A Day In Yellowstone – Make The Most of A Few Hours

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This last weekend my family headed to Island Park, ID to visit with my sister and do the Big Springs float. We had our life jackets ready, and headed out early on Saturday to go rent a raft and launch on the river. We arrived only to find that it was so busy that there was often over an hour plus wait just to get on the shuttle to go to the launch site. OUCH! We were looking at a 3-4 hour wait for a raft (because we had not brought our own). So, thankfully, our kids have learned to be flexible. Instead we went back and changed and decided to head to Yellowstone National Park.

Yellowstone National Park

We left my sister’s home around 11:30 am and planned on being back by 7 pm. the West Yellowstone park entrance is about 30 minutes from her house. That left us approximately 6 1/2 hours to explore the park. Was it going to even be worth it to go? Well, we knew we didn’t come all this way to sit in the tent trailer for the entire day. So we were going to give it a go and see how much we could fit in.

While we haven’t spent much time in Yellowstone with the kids (we haven’t been since before the twins were born), Mike and I had made several trips there in our pre-kid days and so thankfully we knew the park pretty well. We also brainstormed with my sister about the best route as she knows the park really well. We loaded up a cooler to make lunch and headed to the park with just an idea of what we wanted to accomplish. And guess what we had a great time! And we did most of what we wanted. So here is what we did in Yellowstone in just over 6 hours, and after I will give some more tips for those of you who might have a little more time to spend in the park.

Our 6 Hours in Yellowstone

We entered Yellowstone through the west entrance in West Yellowstone, Montana. I love this entrance because it has great access to the lower loop of the park, which is what most people tend to want to visit. The lower loop contains Old Faithful, Yellowstone Lake, the Mud Pots, and the Lower and Upper Falls as well as Yellowstone Canyon. These areas are the must-hit spots for those wanting to hit the iconic/touristy spots in the park.

When we entered the park, we paid the entrance fee. General prices are $30 for a 7-day pass, $50 for a 7-day pass that includes Grand Teton National Park or $60 for a annual pass to JUST Yellowstone National Park. In my opinion, if you will be planning a visit to any other National Park within the year, it may be a good idea to spend $80 and get a National Park Pass good to all National Parks for one year.

The park ranger at the entrance gave us a map, a newspaper with news, tips and other info, and a flyer reminding visitors that animals are dangerous and you should not approach. Even though I know the park layout pretty well, it was good to have the map to make sure we knew what attraction we would hit up next.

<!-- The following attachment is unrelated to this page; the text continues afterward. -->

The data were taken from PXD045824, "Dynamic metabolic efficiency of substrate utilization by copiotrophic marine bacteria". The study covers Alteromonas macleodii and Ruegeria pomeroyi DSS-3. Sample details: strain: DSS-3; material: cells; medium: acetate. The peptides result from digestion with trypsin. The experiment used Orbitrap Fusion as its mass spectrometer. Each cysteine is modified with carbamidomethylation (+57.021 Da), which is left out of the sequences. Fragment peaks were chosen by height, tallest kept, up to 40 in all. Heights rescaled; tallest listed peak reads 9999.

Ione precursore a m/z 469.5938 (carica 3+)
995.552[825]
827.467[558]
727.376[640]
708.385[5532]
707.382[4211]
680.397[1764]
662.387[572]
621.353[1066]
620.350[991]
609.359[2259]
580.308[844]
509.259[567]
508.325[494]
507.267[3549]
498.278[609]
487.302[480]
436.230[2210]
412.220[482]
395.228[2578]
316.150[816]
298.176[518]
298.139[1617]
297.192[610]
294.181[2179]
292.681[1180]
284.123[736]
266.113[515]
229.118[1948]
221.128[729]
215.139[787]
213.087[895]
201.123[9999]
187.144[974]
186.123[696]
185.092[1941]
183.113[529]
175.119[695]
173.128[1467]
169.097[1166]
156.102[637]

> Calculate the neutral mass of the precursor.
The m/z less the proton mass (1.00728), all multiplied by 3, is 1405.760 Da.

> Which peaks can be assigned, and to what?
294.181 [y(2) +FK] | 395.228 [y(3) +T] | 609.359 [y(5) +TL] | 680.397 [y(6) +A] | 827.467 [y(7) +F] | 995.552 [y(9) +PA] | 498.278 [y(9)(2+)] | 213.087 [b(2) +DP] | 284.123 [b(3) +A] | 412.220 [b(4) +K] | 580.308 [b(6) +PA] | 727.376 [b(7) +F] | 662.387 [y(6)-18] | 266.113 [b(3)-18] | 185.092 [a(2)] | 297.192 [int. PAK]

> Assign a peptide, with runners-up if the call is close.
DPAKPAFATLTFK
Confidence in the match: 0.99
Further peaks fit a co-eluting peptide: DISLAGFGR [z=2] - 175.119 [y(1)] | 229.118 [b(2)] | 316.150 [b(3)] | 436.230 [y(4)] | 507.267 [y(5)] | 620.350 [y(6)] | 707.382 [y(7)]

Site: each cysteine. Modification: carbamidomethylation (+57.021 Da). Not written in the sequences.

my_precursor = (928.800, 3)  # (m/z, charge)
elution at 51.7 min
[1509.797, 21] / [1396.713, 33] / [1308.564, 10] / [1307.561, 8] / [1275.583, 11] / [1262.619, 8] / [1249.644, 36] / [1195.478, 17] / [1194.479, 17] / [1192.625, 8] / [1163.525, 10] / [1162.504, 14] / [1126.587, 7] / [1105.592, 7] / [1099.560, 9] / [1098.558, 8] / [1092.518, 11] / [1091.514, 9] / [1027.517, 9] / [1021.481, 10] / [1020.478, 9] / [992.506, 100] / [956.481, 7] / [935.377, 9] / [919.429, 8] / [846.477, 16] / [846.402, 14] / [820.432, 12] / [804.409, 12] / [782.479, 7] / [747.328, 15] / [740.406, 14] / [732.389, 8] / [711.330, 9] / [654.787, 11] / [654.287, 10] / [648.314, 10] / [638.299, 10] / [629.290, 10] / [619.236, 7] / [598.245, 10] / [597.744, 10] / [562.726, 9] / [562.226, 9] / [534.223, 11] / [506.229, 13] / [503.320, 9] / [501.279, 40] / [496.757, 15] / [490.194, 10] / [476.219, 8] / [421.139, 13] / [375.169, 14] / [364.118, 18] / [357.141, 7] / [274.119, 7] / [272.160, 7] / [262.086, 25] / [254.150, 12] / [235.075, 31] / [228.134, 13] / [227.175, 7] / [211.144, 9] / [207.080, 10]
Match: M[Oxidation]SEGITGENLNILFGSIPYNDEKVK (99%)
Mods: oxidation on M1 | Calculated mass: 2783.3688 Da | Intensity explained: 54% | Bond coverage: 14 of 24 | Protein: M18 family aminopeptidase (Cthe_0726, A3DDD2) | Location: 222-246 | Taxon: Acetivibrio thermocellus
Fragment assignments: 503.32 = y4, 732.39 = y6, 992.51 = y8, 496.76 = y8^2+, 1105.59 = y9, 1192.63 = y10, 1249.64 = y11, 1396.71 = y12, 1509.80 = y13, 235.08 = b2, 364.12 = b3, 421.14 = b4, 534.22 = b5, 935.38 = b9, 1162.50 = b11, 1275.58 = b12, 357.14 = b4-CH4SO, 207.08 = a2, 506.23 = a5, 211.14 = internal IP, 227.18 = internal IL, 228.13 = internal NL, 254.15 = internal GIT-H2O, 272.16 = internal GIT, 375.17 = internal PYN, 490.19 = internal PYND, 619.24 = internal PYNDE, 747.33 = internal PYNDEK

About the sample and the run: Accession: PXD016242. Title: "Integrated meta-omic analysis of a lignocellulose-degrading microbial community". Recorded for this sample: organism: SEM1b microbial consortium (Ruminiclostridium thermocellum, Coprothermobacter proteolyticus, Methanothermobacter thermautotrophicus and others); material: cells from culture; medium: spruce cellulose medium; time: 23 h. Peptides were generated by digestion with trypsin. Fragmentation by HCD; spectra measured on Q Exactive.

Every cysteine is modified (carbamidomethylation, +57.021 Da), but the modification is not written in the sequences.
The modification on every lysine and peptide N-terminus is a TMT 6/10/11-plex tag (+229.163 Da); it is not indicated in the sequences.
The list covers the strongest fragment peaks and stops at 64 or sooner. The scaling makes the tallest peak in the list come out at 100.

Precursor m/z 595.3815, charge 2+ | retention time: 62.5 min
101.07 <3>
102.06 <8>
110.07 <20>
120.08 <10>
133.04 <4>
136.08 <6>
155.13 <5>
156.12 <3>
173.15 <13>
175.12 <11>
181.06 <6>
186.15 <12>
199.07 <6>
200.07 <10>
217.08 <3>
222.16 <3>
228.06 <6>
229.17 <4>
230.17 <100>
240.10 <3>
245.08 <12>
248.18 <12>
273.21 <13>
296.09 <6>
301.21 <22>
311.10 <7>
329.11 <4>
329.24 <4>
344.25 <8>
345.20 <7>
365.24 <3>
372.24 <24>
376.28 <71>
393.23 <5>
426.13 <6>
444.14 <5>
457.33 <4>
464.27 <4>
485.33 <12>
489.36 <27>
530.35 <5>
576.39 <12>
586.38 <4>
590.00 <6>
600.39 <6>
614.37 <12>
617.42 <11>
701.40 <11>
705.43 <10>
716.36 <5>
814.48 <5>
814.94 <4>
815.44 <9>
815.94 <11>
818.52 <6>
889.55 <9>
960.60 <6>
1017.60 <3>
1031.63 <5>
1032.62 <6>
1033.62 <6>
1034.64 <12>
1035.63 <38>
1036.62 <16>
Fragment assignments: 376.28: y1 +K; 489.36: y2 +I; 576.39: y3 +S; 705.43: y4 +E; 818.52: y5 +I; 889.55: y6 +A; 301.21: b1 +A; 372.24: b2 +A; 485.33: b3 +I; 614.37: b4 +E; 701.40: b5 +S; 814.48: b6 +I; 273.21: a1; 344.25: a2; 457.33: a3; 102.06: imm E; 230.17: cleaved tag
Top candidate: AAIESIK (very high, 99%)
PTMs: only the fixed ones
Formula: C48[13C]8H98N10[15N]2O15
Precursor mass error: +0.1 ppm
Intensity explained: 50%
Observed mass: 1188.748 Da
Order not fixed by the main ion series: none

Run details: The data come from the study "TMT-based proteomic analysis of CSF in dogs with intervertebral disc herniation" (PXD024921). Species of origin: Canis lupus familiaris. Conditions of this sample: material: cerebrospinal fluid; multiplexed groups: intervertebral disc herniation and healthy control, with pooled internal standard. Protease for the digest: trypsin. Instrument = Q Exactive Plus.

We drove into the park and headed straight for Old Faithful. On the way we saw one lone elk in a field. I was honestly shocked to see even one as it was now noon and quite warm. So we were pretty excited to see that elk.

Once we parked at Old Faithful we quickly made some lunch and fed the kids. By the time we were all fed and ready to get going, it was after 2 pm. We headed to the bathrooms and gift shop area. While in the Gift Shop we asked the cashier when they expected Old Faithful to erupt next. He looked and said 2:40. We checked our watches and it was 2:35. He reminded us that the eruption times can be off 10 minutes either way, but he could see people were still waiting for the eruption across the way.

So we picked up the twins and booked it over. We barely made it to the sign and board walk to see Old Faithful start going off. Definitely glad we made that eruption because we would have been waiting another 90 minutes for an eruption.

After Old Faithful we headed back to our car and loaded up. We headed out down towards the south entrance of the park and followed the road around to drive along the side of Yellowstone Lake.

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Yellowstone Lake
Yellowstone Lake was beautiful with the sun breaking through the storm clouds

Our next stop was Artist Point. The drive to Artist Point was beautiful though we did hit some crazy rain and hail storms that we would keep catching up with us through out the day. We did not have any ponchos or jackets with us due to the change in plans, so thankfully we were never caught outside in the rain more than a few moments.

Yellowstone Artists Point
The view from the top lookout viewing area at Artist Point

Artist Point is a gorgeous view of the Lower Falls and Yellowstone Canyon. This is a great spot for pictures. Many view points are accessible to those in wheelchairs or to take a stroller, but if you want to go to the highest view point/overlook, you will have to reach it via stairs, twenty-four of them (the Goof counted, I did not verify). If you are able to make it up, I highly suggest it. It is a gorgeous view, not just of the falls, but of the canyon. If you are not able to, do not worry. There are several views of the falls in the more accessible area.